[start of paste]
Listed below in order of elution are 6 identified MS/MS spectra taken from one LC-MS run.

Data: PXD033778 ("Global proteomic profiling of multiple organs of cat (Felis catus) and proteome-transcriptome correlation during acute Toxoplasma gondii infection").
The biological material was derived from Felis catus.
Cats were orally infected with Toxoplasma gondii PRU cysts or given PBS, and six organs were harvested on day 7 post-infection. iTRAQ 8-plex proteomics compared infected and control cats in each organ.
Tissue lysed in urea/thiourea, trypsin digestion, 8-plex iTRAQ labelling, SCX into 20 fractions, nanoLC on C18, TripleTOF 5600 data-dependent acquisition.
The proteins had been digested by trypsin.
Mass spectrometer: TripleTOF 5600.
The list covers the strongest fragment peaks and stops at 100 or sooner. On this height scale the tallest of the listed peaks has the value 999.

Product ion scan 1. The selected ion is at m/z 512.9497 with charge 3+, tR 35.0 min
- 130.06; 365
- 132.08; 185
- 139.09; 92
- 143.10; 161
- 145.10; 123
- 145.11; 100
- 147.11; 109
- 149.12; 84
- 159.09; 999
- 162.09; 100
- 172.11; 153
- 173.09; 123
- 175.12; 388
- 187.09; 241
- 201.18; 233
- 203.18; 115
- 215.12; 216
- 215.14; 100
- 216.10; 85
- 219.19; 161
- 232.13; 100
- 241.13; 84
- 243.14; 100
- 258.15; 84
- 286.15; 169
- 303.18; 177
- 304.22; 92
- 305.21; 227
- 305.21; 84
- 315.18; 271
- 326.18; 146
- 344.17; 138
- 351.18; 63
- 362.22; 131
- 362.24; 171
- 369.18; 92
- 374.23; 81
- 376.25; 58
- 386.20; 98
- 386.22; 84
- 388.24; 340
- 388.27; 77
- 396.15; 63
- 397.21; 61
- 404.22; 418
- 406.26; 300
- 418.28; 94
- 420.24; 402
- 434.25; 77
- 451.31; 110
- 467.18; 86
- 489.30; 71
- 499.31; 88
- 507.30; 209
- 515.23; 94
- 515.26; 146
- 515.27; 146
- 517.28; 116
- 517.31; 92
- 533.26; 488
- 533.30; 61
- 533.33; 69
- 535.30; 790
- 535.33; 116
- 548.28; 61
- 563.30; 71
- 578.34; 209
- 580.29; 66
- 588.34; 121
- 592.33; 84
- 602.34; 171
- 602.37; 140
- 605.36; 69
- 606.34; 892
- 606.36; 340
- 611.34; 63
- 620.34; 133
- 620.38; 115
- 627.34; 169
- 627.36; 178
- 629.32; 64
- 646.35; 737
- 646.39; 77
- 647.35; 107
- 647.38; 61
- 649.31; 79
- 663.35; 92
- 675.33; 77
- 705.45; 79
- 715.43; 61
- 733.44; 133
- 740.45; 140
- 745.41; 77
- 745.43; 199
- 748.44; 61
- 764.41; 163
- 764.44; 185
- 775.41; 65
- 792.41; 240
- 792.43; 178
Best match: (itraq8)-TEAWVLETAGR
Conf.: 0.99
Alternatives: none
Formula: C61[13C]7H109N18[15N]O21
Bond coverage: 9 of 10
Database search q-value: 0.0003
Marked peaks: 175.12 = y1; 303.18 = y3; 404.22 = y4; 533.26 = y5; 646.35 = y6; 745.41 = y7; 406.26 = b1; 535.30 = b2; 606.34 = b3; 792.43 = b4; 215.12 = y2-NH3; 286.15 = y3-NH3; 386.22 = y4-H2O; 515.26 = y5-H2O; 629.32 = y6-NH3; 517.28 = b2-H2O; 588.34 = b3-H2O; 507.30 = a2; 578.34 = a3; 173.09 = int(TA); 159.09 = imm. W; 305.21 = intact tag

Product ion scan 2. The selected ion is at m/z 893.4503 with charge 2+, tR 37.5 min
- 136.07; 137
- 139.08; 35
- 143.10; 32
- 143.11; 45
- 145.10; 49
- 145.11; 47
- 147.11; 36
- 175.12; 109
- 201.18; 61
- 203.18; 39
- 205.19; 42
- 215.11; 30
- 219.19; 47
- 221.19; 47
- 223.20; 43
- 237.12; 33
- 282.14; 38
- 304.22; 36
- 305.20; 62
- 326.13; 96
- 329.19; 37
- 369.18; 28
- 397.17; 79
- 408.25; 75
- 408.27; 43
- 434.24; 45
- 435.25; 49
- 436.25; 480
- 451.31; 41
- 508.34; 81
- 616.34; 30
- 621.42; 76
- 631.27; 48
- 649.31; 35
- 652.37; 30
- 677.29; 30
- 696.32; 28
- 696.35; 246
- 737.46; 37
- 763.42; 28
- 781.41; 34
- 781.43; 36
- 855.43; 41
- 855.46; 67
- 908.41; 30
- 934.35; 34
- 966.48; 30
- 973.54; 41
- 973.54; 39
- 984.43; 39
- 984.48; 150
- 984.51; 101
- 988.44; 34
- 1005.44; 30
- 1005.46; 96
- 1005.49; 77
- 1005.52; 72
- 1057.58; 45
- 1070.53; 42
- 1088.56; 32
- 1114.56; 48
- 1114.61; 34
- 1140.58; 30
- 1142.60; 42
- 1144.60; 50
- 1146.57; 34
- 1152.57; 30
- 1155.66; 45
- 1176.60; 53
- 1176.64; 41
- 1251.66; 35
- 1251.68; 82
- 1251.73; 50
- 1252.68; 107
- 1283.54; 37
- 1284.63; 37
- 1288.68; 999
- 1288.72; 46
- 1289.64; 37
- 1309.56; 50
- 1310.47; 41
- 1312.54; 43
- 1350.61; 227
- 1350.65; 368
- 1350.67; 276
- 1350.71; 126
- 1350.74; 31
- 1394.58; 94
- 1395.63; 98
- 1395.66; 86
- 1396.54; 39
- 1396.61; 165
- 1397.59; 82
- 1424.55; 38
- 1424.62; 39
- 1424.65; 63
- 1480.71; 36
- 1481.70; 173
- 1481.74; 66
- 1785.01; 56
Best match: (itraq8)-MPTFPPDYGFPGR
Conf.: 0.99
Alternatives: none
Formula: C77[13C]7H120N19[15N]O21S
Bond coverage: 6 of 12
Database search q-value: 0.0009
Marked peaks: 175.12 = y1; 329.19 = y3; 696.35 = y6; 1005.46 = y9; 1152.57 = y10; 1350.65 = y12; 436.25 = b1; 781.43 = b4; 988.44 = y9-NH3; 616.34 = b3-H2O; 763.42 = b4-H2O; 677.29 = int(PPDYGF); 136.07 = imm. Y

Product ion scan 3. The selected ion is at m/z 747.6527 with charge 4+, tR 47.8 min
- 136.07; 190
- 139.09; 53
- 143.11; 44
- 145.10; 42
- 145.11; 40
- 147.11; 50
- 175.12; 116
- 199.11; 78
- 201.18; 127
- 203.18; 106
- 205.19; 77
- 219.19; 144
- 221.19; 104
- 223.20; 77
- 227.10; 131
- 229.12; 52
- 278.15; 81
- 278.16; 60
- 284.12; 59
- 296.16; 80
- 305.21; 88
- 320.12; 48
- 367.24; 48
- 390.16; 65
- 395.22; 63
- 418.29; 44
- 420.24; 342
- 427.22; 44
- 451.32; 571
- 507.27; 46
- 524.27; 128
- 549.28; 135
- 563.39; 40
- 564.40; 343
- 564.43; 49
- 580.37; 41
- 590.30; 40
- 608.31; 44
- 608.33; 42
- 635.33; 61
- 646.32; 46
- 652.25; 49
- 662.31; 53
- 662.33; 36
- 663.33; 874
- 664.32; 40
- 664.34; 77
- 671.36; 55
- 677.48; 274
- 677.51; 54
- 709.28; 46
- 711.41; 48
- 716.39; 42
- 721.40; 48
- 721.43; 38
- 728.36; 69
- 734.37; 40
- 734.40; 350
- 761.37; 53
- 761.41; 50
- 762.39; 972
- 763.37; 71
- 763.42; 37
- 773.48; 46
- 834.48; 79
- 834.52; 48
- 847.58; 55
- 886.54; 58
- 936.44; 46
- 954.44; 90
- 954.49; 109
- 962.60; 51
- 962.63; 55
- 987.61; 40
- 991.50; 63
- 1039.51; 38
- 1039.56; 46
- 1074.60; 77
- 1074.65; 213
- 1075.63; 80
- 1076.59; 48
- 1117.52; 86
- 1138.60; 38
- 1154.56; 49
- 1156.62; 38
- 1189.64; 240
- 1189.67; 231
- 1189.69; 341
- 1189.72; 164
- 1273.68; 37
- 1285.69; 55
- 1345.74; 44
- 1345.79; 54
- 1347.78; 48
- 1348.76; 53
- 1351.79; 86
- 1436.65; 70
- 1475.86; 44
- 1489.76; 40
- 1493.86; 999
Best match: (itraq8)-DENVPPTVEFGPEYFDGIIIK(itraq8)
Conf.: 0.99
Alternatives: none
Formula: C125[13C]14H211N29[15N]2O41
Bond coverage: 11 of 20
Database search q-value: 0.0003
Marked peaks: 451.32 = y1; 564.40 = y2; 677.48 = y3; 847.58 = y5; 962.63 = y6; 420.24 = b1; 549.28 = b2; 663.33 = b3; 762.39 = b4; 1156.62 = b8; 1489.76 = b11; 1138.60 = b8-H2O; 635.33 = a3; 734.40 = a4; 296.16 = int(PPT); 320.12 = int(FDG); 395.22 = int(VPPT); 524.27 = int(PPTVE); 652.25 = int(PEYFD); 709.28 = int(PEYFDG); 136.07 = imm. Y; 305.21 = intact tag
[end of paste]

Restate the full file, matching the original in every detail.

Listed below in order of elution are 6 identified MS/MS spectra taken from one LC-MS run.

Data: PXD033778 ("Global proteomic profiling of multiple organs of cat (Felis catus) and proteome-transcriptome correlation during acute Toxoplasma gondii infection").
The biological material was derived from Felis catus.
Cats were orally infected with Toxoplasma gondii PRU cysts or given PBS, and six organs were harvested on day 7 post-infection. iTRAQ 8-plex proteomics compared infected and control cats in each organ.
Tissue lysed in urea/thiourea, trypsin digestion, 8-plex iTRAQ labelling, SCX into 20 fractions, nanoLC on C18, TripleTOF 5600 data-dependent acquisition.
The proteins had been digested by trypsin.
Mass spectrometer: TripleTOF 5600.
The list covers the strongest fragment peaks and stops at 100 or sooner. On this height scale the tallest of the listed peaks has the value 999.

Product ion scan 1. The selected ion is at m/z 512.9497 with charge 3+, tR 35.0 min
- 130.06; 365
- 132.08; 185
- 139.09; 92
- 143.10; 161
- 145.10; 123
- 145.11; 100
- 147.11; 109
- 149.12; 84
- 159.09; 999
- 162.09; 100
- 172.11; 153
- 173.09; 123
- 175.12; 388
- 187.09; 241
- 201.18; 233
- 203.18; 115
- 215.12; 216
- 215.14; 100
- 216.10; 85
- 219.19; 161
- 232.13; 100
- 241.13; 84
- 243.14; 100
- 258.15; 84
- 286.15; 169
- 303.18; 177
- 304.22; 92
- 305.21; 227
- 305.21; 84
- 315.18; 271
- 326.18; 146
- 344.17; 138
- 351.18; 63
- 362.22; 131
- 362.24; 171
- 369.18; 92
- 374.23; 81
- 376.25; 58
- 386.20; 98
- 386.22; 84
- 388.24; 340
- 388.27; 77
- 396.15; 63
- 397.21; 61
- 404.22; 418
- 406.26; 300
- 418.28; 94
- 420.24; 402
- 434.25; 77
- 451.31; 110
- 467.18; 86
- 489.30; 71
- 499.31; 88
- 507.30; 209
- 515.23; 94
- 515.26; 146
- 515.27; 146
- 517.28; 116
- 517.31; 92
- 533.26; 488
- 533.30; 61
- 533.33; 69
- 535.30; 790
- 535.33; 116
- 548.28; 61
- 563.30; 71
- 578.34; 209
- 580.29; 66
- 588.34; 121
- 592.33; 84
- 602.34; 171
- 602.37; 140
- 605.36; 69
- 606.34; 892
- 606.36; 340
- 611.34; 63
- 620.34; 133
- 620.38; 115
- 627.34; 169
- 627.36; 178
- 629.32; 64
- 646.35; 737
- 646.39; 77
- 647.35; 107
- 647.38; 61
- 649.31; 79
- 663.35; 92
- 675.33; 77
- 705.45; 79
- 715.43; 61
- 733.44; 133
- 740.45; 140
- 745.41; 77
- 745.43; 199
- 748.44; 61
- 764.41; 163
- 764.44; 185
- 775.41; 65
- 792.41; 240
- 792.43; 178
Best match: (itraq8)-TEAWVLETAGR
Conf.: 0.99
Alternatives: none
Formula: C61[13C]7H109N18[15N]O21
Bond coverage: 9 of 10
Database search q-value: 0.0003
Marked peaks: 175.12 = y1; 303.18 = y3; 404.22 = y4; 533.26 = y5; 646.35 = y6; 745.41 = y7; 406.26 = b1; 535.30 = b2; 606.34 = b3; 792.43 = b4; 215.12 = y2-NH3; 286.15 = y3-NH3; 386.22 = y4-H2O; 515.26 = y5-H2O; 629.32 = y6-NH3; 517.28 = b2-H2O; 588.34 = b3-H2O; 507.30 = a2; 578.34 = a3; 173.09 = int(TA); 159.09 = imm. W; 305.21 = intact tag

Product ion scan 2. The selected ion is at m/z 893.4503 with charge 2+, tR 37.5 min
- 136.07; 137
- 139.08; 35
- 143.10; 32
- 143.11; 45
- 145.10; 49
- 145.11; 47
- 147.11; 36
- 175.12; 109
- 201.18; 61
- 203.18; 39
- 205.19; 42
- 215.11; 30
- 219.19; 47
- 221.19; 47
- 223.20; 43
- 237.12; 33
- 282.14; 38
- 304.22; 36
- 305.20; 62
- 326.13; 96
- 329.19; 37
- 369.18; 28
- 397.17; 79
- 408.25; 75
- 408.27; 43
- 434.24; 45
- 435.25; 49
- 436.25; 480
- 451.31; 41
- 508.34; 81
- 616.34; 30
- 621.42; 76
- 631.27; 48
- 649.31; 35
- 652.37; 30
- 677.29; 30
- 696.32; 28
- 696.35; 246
- 737.46; 37
- 763.42; 28
- 781.41; 34
- 781.43; 36
- 855.43; 41
- 855.46; 67
- 908.41; 30
- 934.35; 34
- 966.48; 30
- 973.54; 41
- 973.54; 39
- 984.43; 39
- 984.48; 150
- 984.51; 101
- 988.44; 34
- 1005.44; 30
- 1005.46; 96
- 1005.49; 77
- 1005.52; 72
- 1057.58; 45
- 1070.53; 42
- 1088.56; 32
- 1114.56; 48
- 1114.61; 34
- 1140.58; 30
- 1142.60; 42
- 1144.60; 50
- 1146.57; 34
- 1152.57; 30
- 1155.66; 45
- 1176.60; 53
- 1176.64; 41
- 1251.66; 35
- 1251.68; 82
- 1251.73; 50
- 1252.68; 107
- 1283.54; 37
- 1284.63; 37
- 1288.68; 999
- 1288.72; 46
- 1289.64; 37
- 1309.56; 50
- 1310.47; 41
- 1312.54; 43
- 1350.61; 227
- 1350.65; 368
- 1350.67; 276
- 1350.71; 126
- 1350.74; 31
- 1394.58; 94
- 1395.63; 98
- 1395.66; 86
- 1396.54; 39
- 1396.61; 165
- 1397.59; 82
- 1424.55; 38
- 1424.62; 39
- 1424.65; 63
- 1480.71; 36
- 1481.70; 173
- 1481.74; 66
- 1785.01; 56
Best match: (itraq8)-MPTFPPDYGFPGR
Conf.: 0.99
Alternatives: none
Formula: C77[13C]7H120N19[15N]O21S
Bond coverage: 6 of 12
Database search q-value: 0.0009
Marked peaks: 175.12 = y1; 329.19 = y3; 696.35 = y6; 1005.46 = y9; 1152.57 = y10; 1350.65 = y12; 436.25 = b1; 781.43 = b4; 988.44 = y9-NH3; 616.34 = b3-H2O; 763.42 = b4-H2O; 677.29 = int(PPDYGF); 136.07 = imm. Y

Product ion scan 3. The selected ion is at m/z 747.6527 with charge 4+, tR 47.8 min
- 136.07; 190
- 139.09; 53
- 143.11; 44
- 145.10; 42
- 145.11; 40
- 147.11; 50
- 175.12; 116
- 199.11; 78
- 201.18; 127
- 203.18; 106
- 205.19; 77
- 219.19; 144
- 221.19; 104
- 223.20; 77
- 227.10; 131
- 229.12; 52
- 278.15; 81
- 278.16; 60
- 284.12; 59
- 296.16; 80
- 305.21; 88
- 320.12; 48
- 367.24; 48
- 390.16; 65
- 395.22; 63
- 418.29; 44
- 420.24; 342
- 427.22; 44
- 451.32; 571
- 507.27; 46
- 524.27; 128
- 549.28; 135
- 563.39; 40
- 564.40; 343
- 564.43; 49
- 580.37; 41
- 590.30; 40
- 608.31; 44
- 608.33; 42
- 635.33; 61
- 646.32; 46
- 652.25; 49
- 662.31; 53
- 662.33; 36
- 663.33; 874
- 664.32; 40
- 664.34; 77
- 671.36; 55
- 677.48; 274
- 677.51; 54
- 709.28; 46
- 711.41; 48
- 716.39; 42
- 721.40; 48
- 721.43; 38
- 728.36; 69
- 734.37; 40
- 734.40; 350
- 761.37; 53
- 761.41; 50
- 762.39; 972
- 763.37; 71
- 763.42; 37
- 773.48; 46
- 834.48; 79
- 834.52; 48
- 847.58; 55
- 886.54; 58
- 936.44; 46
- 954.44; 90
- 954.49; 109
- 962.60; 51
- 962.63; 55
- 987.61; 40
- 991.50; 63
- 1039.51; 38
- 1039.56; 46
- 1074.60; 77
- 1074.65; 213
- 1075.63; 80
- 1076.59; 48
- 1117.52; 86
- 1138.60; 38
- 1154.56; 49
- 1156.62; 38
- 1189.64; 240
- 1189.67; 231
- 1189.69; 341
- 1189.72; 164
- 1273.68; 37
- 1285.69; 55
- 1345.74; 44
- 1345.79; 54
- 1347.78; 48
- 1348.76; 53
- 1351.79; 86
- 1436.65; 70
- 1475.86; 44
- 1489.76; 40
- 1493.86; 999
Best match: (itraq8)-DENVPPTVEFGPEYFDGIIIK(itraq8)
Conf.: 0.99
Alternatives: none
Formula: C125[13C]14H211N29[15N]2O41
Bond coverage: 11 of 20
Database search q-value: 0.0003
Marked peaks: 451.32 = y1; 564.40 = y2; 677.48 = y3; 847.58 = y5; 962.63 = y6; 420.24 = b1; 549.28 = b2; 663.33 = b3; 762.39 = b4; 1156.62 = b8; 1489.76 = b11; 1138.60 = b8-H2O; 635.33 = a3; 734.40 = a4; 296.16 = int(PPT); 320.12 = int(FDG); 395.22 = int(VPPT); 524.27 = int(PPTVE); 652.25 = int(PEYFD); 709.28 = int(PEYFDG); 136.07 = imm. Y; 305.21 = intact tag